Style matters to our economy, our society, and to each of us personally — it allows us to communicate who we are and who we want to be. While it is widely understood that style is the driving force behind consumer purchasing decisions in things like clothing, I’d argue that the same has become true in technology and software as well.
By appealing to everyone with these clean lines, gradients, and rounded shapes, no one feels particularly compelled by them. And while these brands serve their purpose in attracting the “right” demographic to their software, they also make it difficult to form a meaningful connection with the user — the product feels like a stylistic blank slate.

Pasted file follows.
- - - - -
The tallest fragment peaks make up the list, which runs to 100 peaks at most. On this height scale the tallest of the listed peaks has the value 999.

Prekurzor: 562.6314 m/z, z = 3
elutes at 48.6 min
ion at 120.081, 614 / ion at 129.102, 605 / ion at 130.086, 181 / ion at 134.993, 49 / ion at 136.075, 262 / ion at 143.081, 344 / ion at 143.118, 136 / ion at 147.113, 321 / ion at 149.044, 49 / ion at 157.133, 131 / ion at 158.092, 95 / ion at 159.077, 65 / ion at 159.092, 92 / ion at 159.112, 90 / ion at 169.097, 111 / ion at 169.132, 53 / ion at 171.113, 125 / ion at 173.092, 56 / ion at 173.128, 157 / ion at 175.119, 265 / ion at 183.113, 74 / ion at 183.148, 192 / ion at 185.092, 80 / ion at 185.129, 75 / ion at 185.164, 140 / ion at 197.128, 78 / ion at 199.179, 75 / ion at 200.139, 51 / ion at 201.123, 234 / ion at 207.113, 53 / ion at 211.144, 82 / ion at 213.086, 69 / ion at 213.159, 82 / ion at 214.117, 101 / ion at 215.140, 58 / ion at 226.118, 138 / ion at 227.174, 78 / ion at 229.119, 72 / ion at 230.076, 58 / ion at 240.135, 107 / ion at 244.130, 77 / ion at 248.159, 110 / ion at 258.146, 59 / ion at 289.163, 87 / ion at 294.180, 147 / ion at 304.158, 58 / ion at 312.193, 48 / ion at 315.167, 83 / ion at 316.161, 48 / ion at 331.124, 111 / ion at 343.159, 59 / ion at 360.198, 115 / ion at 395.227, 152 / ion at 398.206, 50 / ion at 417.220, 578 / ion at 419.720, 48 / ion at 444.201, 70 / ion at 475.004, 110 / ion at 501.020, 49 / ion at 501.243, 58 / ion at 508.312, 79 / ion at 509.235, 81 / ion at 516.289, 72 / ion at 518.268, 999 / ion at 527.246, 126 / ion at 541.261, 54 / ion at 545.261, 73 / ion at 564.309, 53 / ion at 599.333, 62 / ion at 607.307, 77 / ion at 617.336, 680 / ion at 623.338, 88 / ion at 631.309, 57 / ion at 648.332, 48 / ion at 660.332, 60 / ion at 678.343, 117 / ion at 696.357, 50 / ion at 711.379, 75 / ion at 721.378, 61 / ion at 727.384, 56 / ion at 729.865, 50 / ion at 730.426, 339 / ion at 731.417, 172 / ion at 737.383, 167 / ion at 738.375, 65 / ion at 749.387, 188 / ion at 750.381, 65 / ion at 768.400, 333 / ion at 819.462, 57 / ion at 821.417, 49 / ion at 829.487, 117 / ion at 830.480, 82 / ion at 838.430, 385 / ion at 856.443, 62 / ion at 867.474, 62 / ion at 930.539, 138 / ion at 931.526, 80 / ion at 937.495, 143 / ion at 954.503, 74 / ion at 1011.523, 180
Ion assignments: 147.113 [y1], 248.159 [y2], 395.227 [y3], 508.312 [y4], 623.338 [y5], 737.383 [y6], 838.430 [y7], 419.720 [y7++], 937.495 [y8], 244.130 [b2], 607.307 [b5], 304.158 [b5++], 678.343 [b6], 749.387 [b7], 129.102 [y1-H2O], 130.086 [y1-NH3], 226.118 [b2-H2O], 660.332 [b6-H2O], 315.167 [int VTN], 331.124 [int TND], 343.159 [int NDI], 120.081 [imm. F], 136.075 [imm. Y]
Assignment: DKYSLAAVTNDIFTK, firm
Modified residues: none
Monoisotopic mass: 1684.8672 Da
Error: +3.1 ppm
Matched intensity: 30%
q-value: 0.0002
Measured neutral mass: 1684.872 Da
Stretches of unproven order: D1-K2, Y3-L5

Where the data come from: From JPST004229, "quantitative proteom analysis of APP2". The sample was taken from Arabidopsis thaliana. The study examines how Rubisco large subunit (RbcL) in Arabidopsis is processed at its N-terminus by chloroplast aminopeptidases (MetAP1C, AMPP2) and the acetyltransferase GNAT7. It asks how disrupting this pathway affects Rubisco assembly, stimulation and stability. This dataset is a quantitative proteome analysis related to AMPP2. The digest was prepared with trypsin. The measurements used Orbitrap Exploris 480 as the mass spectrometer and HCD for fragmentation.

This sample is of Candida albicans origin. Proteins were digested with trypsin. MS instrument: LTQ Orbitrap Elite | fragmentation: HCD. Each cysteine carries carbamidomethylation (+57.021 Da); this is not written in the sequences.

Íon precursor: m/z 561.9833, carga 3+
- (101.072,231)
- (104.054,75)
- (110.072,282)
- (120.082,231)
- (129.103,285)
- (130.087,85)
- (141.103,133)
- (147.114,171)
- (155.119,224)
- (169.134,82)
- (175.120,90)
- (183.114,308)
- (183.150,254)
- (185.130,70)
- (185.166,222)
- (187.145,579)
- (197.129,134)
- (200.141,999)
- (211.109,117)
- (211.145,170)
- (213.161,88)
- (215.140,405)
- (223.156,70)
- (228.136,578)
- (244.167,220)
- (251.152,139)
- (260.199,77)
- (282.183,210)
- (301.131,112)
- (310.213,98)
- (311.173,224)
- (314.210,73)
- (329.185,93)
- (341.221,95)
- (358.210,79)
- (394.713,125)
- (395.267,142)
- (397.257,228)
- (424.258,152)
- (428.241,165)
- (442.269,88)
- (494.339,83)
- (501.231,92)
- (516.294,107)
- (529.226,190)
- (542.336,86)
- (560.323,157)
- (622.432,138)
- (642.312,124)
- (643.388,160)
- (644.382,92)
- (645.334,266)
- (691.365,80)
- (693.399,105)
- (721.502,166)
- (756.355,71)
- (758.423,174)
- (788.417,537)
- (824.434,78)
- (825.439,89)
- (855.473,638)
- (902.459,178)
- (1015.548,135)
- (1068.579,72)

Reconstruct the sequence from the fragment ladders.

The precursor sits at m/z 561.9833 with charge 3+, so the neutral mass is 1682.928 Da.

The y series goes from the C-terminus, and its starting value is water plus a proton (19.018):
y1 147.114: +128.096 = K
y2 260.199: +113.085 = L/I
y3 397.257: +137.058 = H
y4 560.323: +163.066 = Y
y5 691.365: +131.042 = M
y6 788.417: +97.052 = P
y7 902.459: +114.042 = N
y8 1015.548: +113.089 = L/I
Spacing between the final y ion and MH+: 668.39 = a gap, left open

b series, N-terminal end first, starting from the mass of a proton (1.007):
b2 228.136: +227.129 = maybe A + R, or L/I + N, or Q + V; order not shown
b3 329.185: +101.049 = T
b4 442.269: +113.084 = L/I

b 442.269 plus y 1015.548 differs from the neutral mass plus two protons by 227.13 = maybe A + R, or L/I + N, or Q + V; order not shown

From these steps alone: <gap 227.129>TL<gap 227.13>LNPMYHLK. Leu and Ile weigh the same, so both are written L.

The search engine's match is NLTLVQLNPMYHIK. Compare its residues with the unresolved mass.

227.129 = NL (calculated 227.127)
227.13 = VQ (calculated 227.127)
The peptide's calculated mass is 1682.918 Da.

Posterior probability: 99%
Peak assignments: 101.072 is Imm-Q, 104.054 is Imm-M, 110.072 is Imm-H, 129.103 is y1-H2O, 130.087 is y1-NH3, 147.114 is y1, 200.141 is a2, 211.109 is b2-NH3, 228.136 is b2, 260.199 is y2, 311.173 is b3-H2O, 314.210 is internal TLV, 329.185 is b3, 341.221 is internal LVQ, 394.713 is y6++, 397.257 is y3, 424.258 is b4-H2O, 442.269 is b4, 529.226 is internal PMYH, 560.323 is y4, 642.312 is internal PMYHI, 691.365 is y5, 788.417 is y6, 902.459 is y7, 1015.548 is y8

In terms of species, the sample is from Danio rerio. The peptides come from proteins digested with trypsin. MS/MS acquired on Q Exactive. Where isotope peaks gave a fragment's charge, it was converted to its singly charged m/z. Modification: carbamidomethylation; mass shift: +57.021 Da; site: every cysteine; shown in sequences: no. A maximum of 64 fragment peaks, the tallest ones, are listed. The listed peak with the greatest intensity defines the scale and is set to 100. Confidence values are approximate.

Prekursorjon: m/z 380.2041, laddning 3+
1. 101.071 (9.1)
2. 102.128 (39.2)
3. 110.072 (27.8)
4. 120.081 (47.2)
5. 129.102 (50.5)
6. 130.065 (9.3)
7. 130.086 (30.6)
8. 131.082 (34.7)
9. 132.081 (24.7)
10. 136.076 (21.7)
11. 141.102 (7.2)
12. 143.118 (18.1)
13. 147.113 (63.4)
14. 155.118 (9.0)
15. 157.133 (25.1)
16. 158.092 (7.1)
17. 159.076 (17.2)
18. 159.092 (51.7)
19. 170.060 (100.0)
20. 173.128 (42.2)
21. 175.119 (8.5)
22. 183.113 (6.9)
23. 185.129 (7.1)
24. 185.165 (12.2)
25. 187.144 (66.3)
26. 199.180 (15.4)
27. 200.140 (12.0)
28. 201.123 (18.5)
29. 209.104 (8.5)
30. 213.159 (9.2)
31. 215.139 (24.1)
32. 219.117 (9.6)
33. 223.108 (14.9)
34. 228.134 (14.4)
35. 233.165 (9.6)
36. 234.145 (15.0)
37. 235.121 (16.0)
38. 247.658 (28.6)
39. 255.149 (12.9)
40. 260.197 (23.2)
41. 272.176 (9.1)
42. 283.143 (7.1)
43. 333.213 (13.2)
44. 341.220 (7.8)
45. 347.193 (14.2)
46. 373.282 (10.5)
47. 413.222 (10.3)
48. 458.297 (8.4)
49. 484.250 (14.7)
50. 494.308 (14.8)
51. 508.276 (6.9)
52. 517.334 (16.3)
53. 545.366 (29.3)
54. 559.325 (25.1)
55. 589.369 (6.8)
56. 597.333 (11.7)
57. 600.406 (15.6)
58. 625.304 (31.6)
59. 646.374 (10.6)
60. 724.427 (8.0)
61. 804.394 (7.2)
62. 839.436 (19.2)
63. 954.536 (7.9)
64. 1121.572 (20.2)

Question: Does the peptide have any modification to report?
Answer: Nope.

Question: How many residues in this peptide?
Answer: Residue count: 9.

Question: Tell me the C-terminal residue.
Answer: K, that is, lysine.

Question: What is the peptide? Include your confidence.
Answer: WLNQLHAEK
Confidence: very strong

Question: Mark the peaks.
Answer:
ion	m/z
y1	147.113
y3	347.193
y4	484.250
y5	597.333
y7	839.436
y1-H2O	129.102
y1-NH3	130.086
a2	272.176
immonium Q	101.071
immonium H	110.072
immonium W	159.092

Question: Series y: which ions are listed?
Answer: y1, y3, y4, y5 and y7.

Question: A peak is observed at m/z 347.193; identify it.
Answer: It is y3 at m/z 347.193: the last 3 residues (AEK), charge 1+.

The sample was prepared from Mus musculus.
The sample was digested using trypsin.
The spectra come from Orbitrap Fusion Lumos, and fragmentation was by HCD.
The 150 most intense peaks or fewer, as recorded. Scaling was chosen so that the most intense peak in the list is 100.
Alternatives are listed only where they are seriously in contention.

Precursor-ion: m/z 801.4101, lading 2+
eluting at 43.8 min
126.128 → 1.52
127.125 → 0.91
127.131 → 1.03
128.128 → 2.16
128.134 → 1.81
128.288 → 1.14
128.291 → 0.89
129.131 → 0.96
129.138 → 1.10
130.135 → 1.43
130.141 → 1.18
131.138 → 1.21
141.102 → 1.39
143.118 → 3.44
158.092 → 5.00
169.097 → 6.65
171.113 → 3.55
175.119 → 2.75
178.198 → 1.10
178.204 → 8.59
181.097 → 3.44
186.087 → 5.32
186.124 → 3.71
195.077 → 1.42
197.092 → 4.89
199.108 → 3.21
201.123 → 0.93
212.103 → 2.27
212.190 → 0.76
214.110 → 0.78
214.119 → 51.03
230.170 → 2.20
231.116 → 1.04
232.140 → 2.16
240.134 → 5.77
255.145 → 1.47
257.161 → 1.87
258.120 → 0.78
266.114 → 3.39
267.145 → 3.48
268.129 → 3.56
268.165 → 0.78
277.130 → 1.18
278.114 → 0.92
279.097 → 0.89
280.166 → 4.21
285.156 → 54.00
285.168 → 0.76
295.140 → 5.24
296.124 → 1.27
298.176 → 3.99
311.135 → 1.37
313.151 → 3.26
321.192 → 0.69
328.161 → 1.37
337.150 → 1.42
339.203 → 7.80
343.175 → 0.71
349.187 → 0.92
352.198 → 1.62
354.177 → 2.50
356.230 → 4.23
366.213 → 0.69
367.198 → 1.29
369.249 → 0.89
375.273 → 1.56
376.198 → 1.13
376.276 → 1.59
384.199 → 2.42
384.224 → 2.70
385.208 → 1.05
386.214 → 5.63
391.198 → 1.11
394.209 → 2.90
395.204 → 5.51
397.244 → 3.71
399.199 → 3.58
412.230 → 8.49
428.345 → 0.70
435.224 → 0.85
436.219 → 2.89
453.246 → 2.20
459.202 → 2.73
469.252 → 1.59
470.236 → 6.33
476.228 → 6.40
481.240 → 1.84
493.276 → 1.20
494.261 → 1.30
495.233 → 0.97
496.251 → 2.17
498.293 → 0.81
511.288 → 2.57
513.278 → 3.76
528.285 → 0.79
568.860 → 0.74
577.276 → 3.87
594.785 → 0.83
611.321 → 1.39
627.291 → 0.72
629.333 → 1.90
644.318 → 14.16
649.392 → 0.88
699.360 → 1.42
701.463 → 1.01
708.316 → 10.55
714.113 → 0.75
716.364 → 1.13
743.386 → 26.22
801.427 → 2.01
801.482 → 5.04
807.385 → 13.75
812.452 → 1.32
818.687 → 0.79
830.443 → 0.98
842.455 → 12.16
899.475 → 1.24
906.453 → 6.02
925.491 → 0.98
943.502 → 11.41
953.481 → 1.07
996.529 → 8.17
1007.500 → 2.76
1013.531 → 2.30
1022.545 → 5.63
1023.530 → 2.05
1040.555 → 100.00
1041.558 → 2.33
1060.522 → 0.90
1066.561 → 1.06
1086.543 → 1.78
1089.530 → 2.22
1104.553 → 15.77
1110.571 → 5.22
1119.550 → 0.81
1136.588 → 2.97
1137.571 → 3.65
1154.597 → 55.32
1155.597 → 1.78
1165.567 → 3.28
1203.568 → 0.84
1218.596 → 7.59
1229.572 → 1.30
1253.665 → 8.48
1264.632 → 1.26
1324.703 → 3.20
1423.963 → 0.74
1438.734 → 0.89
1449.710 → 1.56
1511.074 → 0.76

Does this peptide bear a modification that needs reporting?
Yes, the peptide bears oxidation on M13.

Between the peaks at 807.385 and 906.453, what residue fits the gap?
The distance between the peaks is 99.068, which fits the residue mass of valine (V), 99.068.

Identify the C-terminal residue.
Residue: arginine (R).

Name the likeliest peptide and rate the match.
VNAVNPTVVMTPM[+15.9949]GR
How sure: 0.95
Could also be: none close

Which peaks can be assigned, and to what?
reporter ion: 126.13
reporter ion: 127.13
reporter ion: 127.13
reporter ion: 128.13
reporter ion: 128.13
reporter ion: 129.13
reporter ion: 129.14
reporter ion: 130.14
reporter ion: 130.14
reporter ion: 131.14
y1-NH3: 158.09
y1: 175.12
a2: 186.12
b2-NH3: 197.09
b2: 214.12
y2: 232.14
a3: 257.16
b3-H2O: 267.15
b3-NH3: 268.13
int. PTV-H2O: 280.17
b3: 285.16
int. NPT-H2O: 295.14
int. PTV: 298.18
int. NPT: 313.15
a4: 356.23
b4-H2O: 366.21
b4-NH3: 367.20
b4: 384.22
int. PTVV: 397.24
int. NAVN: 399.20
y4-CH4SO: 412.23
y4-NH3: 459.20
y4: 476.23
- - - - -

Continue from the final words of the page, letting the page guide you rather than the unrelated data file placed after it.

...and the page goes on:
For lack of a better term, “flat design” has been in fashion for a decade or so now, and it’s been refined to such a degree that most software largely looks the same recently. We’ve figured out what basically everyone is okay with and most software has built towards that same spot.
As Mielke points out, it appears software design is getting more opinionated and people are selecting the software they use based on how it looks and feels to use, not necessarily based on objective functionality.
I love it.